Legal System

The Legal System Channel features information related to how society deals with crime, criminals and law enforcement. Learn more about how governments operate their legal systems.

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The suicide rate in American jails is triple that of the general population. It comes down to something called "the shock of confinement." What is that and how can suicides be prevented in jails?

By Nathan Chandler

The National Neighborhood Watch Program was originally established in 1972 as a local response to neighborhood crime. How has the idea evolved over time?

By Tara Yarlagadda

Forgery is one of the most difficult crimes to successfully carry off. But these six sure tried. What tripped them up?

By Michelle Konstantinovsky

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The food we're feeding those incarcerated in the U.S. prison system is not only bad for their health, but it's also bad for John Q. Taxpayer's wallet.

By John Donovan

You probably don't know her name, but Mitsuye Endo was the plaintiff in the landmark lawsuit that ultimately led to the closing of the U.S. Japanese internment camps after the bombing of Pearl Harbor.

By Michelle Konstantinovsky

The U.S. Justice Department had to release a redacted affidavit related to the FBI's search of former President Donald Trump's Florida estate. How does the redaction process work?

By Patrick J. Kiger

A new groundbreaking study shows how widespread incarceration in the U.S. really is.

By Nathan Chandler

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A new serial podcast delves into the tragic deaths of at least six members of the Hart family, whose SUV was driven off a cliff in California in early 2018.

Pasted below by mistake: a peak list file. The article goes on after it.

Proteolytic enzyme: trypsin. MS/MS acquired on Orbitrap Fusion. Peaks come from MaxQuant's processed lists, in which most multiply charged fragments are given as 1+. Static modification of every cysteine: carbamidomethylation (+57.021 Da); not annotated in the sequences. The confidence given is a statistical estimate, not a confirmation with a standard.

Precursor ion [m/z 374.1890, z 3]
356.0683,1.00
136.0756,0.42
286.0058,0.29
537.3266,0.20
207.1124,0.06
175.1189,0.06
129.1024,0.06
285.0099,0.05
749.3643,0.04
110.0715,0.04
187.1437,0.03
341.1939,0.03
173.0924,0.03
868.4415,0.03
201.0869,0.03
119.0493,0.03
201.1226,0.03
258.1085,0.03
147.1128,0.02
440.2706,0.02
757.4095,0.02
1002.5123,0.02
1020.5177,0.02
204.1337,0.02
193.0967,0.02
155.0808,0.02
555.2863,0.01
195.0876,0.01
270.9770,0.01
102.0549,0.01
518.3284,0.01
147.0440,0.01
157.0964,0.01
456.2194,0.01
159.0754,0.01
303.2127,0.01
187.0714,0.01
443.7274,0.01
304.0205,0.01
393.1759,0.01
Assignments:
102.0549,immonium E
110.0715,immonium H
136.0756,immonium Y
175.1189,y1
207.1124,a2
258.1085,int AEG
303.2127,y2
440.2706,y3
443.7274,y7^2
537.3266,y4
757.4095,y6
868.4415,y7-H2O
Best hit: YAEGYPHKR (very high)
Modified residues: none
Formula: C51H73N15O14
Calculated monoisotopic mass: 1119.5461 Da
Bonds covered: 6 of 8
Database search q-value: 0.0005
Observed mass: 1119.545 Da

By Melanie Radzicki McManus

Cursing during road rage? A ton of trash in your car? Both can get you in trouble if you're not careful. What other crazy driving laws are on the books?

By Cherise Threewitt

The Constitution allows Supreme Court justices to be impeached by the House and put on trial by the Senate, but it's only happened once and that was in 1805.

By Patrick J. Kiger

One out of every six American women has been the victim of an attempted or completed rape, and many are afraid to or don't know how to report it.

By Michelle Konstantinovsky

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Melissa Moore struggles to reconcile the normal experiences of growing up with her father, Keith Hunter Jesperson, with the realization that he was also the Happy Face serial killer. And she wonders if being a psychopath could be hereditary.

By Melanie Radzicki McManus

Police and fire departments across the U.S. are eliminating jargon like "10-4" in favor of every-day vernacular. And there's a good reason why.

By John Perritano

William Burke and William Hare cut out the middleman in the early 19th-century Scottish grave-robbing game.

By Jesslyn Shields

Omarosa did it, but does that mean you can too — legally that is? A lot depends on which state you live in.

By Dave Roos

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The new law is being hailed as a victory for women tired of being harassed on French streets.

By Laurie L. Dove

Ordinary citizens are allowed to make arrests in every U.S. state, but legal experts warn that it's a risky thing to do.

By Patrick J. Kiger

Political ideology serves as a motivator for some people to commit espionage, but it's not the only factor at play when someone decides to spy.

By Jerad W. Alexander

In the vast majority of cases, a child, parent, spouse or friend who goes missing returns home unharmed. But if they don't, would you know what to do first?

By Dave Roos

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Stand Your Ground laws are controversial and exist in nearly half the states in the United States. But what exactly are they?

By Jerad W. Alexander

An active shooter situation at work may not be common, but you should really know how you'd handle it before it happens.

By Dave Roos

Psychics often try to help police solve crimes, but how many times are they really successful?

By Diana Brown

President Donald Trump says if the U.S. just deports members of the MS-13 gang, the country will be much safer. But is it really that simple?

By John Donovan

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From public letters to anime porn, the 470,000 public files offer a window into the last years of al-Qaida mastermind Osama bin Laden.

By Diana Brown

In the United States, attorney-client privilege works to keep communications between an attorney and his or her client secret. But there are always exceptions to the rule.

By Oisin Curran